Popular theatre companies in Canada also relied on Canadian development funding in the 1980s because, as Alan Filewod maintains, popular theatre had been "ignored by critics, and under-funded by government arts councils" (Canada-Third 1). The Canadian government provided reasonably generous amounts of funding to NGOs, such as CUSO, whose work with grassroots organisations in the global South was deemed important to the Canadian aid agenda (Pratt 19). The funding filtered through to theatre companies working on social justice issues via partnerships among NGOs, community groups and popular theatre companies.

In 1978, Ross Kidd, a former CUSO co-operant then based in Africa, returned to Canada to share his Theatre for Development techniques with Canadian theatre practitioners who were using popular political theatre methodologies. This exchange had a profound impact on the approaches taken by Canadian popular theatre companies in their work with community groups, resulting in the formation of the CPTA in 1981. Further, Kidd's work in Africa with popular theatre practitioners, such as Ngugi wa Thiongo and Ngugi wa Mirri, fostered exchanges between Canadian popular theatre workers and popular theatre groups from the global South; these exchanges were funded by CUSO before it became the main funder of the CPTA, which demonstrates the NGO's particular interest in the advantages of popular theatre techniques in community work. In their book Popular Theatre in Political Culture: Britain and Canada in Focus, Jan Selman and Tim Prentki suggest that the Canadian popular theatre alliance was heavily influenced by the work of popular theatre companies from the global South because of their use of "highly participatory" models of theatre in community outreach, which often drew on Paulo Friere and Augusto Boal's educational and theatrical philosophies (10). Popular theatre practitioners in the North were seeking to learn about, adapt, and apply these techniques in their work, due to the exchanges with theatre companies from the global South at the first CPTA festival in Thunder Bay; and also because Canadian popular theatre was designed as theatre for social change within the Canadian context and was reliant on development funding.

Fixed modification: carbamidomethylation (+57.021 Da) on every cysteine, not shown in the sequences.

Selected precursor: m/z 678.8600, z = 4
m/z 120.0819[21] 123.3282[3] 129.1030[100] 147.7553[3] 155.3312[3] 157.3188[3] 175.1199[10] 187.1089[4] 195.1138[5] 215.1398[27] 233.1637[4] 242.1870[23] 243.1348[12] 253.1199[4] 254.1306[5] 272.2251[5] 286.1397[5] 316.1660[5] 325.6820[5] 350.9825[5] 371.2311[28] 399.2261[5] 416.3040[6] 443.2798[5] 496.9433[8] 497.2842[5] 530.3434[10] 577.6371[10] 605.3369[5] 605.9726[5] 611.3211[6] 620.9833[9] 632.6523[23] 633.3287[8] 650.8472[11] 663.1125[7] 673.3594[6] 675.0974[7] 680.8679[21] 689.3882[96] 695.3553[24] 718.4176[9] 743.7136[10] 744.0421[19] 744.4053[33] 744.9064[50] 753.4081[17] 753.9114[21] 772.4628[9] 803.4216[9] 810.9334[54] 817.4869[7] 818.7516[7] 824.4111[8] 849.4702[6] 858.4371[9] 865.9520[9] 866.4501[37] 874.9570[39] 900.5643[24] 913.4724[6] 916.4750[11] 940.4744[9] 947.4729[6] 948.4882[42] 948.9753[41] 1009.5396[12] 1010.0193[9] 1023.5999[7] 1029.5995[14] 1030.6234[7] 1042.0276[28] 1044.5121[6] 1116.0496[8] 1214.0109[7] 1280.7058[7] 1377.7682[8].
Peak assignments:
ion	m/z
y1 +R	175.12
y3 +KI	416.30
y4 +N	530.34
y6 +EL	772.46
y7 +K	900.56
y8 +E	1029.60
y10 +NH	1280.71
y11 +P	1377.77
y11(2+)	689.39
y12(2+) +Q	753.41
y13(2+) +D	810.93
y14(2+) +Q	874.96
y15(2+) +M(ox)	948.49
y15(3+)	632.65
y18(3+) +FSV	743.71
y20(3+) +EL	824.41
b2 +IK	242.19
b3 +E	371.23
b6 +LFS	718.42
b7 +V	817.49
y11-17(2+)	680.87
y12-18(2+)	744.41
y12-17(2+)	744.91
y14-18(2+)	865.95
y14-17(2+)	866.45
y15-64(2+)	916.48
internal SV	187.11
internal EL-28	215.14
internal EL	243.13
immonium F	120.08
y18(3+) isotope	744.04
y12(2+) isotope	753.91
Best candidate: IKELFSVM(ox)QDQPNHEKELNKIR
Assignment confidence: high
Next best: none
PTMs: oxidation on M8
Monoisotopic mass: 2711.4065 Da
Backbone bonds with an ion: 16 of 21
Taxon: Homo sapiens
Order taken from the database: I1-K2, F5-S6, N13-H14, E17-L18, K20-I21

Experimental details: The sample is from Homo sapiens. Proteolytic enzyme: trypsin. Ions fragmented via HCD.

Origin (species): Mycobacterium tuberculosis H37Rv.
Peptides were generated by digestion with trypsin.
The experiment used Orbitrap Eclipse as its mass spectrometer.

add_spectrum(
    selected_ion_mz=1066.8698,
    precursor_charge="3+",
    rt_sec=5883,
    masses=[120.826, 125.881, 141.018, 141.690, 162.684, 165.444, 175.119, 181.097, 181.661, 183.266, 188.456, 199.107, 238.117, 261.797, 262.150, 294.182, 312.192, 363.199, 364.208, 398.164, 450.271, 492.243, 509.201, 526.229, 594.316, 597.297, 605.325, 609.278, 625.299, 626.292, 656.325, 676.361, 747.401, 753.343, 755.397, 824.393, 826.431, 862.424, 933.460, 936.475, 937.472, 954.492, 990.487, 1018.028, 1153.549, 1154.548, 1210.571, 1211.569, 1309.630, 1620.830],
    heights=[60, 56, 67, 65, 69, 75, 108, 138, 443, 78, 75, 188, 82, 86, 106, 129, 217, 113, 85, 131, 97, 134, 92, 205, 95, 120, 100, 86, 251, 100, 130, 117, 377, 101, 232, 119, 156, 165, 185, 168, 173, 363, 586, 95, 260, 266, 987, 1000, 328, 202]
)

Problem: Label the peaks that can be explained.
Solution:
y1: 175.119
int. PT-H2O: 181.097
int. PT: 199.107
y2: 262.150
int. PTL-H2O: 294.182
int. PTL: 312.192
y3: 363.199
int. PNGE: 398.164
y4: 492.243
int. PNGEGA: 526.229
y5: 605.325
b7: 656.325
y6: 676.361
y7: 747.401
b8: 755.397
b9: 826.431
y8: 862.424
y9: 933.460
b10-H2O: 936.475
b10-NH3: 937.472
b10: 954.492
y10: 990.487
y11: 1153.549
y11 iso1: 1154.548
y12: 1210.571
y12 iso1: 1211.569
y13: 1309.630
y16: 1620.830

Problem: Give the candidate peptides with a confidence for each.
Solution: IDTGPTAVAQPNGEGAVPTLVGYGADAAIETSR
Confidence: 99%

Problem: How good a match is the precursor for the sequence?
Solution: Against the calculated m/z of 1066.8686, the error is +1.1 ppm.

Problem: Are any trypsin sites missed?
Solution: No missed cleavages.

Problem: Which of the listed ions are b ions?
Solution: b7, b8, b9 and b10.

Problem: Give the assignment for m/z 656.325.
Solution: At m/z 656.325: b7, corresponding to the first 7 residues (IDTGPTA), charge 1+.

In his book chapter "Naming the Movement: Recapitalising Popular Theatre" Filewod points out that:
   The grant-conditioned climate in which popular theatre work
   developed in Canada was in fact a benign form of state sponsorship
   which lasted so long as it served the interests (inarticulate,
   inadequate and ad hoc as they might be) of state and quasi-state
   policy. In those terms, popular theatre work was part of the larger
   hegemonic workings of the liberal social contract. (16)

Although Filewod is referring to the way that Canadian popular theatre was funded by the State, his argument can be extended to the way that development assistance and its concomitant funding of popular theatre groups from the global South was part of the "hegemonic workings of the liberal social contract" The discourse of development in the Canadian context, what Barbara Heron argues is "one of the most significant narratives of the res publica, a kind of national calling that coalesces in both aid/development commitments and peacekeeping activities" (5), permeated political discourses and funding channels for social justice activities, thus shaping the Canadian popular theatre movements activities. Within Canada this alliance led to many joint projects between NGOs and popular theatre companies, such as Great Canadian Theatre Company's productions of Sandinista! and Side Effects, as well as the funding of popular theatre festivals throughout the 1980s and early 1990s, which were hosted by the CPTA. In this period, popular theatre groups from the global South, such as the Philippine Educational Theatre Association (PETA) and Sistren performed their plays for general theatre audiences and ran workshops for popular theatre practitioners, development agency representatives, and community groups. In fact, workshop tours were one of the requirements of the funding provided; and Alan Filewod suggests that the Canadian popular theatre alliance heavily depended on it (Committing Theatre 8).

Ross Kidd and Jean Christie (formerly a CUSO consultant and later Director of Inter Pares) were instrumental in promoting popular theatre in Canada. Christie, in particular, introduced Canadian popular theatre workers to the work of popular theatre companies, such as Sistren, which were active in the Caribbean; Kidd facilitated the tours of the African companies (Project Proposal 4). In 1980, they worked with a team of popular theatre workers and development educators to organise the first CPTA festival in Thunder Bay, Ontario, which combined a popular theatre workshop with a festival of popular theatre. Funded by CUSO, Kidd brought popular theatre workers from seven African and Caribbean nations to exchange theatre skills with Canadian popular theatre workers (Filewod and Watt 64).